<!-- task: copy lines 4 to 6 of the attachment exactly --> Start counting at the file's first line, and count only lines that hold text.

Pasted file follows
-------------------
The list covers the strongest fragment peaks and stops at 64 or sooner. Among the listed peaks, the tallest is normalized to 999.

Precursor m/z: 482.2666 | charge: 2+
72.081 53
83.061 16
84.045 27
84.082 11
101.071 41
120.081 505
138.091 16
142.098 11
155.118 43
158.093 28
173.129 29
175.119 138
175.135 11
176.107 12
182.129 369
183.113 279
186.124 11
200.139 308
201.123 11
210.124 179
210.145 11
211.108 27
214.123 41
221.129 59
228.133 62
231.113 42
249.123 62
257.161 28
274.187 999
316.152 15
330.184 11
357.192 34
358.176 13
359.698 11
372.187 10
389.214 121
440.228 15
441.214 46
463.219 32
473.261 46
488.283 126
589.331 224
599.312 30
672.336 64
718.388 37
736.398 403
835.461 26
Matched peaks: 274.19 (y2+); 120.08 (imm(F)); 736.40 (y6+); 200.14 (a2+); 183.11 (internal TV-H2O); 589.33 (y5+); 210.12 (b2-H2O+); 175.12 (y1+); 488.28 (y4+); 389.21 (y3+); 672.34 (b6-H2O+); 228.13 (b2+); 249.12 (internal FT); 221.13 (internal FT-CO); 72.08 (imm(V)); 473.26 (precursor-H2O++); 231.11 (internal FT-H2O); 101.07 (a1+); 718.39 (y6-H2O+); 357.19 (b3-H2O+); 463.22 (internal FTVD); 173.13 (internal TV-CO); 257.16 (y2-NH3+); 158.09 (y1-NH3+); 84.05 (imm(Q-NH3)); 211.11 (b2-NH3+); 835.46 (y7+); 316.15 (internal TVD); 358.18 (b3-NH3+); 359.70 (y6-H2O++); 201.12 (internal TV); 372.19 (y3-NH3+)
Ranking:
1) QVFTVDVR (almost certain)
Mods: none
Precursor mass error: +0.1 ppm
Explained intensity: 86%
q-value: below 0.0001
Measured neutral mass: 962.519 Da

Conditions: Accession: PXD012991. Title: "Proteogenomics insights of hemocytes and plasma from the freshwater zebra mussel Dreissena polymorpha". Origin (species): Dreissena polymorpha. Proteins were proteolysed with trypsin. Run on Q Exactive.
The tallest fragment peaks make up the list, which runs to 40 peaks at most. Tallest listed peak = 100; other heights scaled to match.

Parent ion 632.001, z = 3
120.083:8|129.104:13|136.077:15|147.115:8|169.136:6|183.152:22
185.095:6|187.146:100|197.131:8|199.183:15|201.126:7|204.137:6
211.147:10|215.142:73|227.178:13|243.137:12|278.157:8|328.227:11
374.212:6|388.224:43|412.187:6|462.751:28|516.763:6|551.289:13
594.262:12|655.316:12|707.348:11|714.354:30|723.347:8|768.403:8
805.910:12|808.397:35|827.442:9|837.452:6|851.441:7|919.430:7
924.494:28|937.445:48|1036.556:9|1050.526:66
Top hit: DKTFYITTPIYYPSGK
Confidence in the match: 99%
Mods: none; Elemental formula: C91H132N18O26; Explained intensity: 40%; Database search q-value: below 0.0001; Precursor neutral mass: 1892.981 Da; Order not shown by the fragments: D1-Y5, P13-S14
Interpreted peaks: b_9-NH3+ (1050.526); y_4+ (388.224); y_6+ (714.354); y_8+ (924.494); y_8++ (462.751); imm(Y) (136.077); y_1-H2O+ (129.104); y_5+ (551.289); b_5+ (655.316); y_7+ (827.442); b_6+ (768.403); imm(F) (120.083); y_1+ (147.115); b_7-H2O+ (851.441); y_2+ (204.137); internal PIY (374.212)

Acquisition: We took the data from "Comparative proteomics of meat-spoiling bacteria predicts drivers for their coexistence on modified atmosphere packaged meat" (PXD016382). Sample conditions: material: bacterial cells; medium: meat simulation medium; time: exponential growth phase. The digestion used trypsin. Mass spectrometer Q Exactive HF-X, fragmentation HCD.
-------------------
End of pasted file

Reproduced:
83.061 16
84.045 27
84.082 11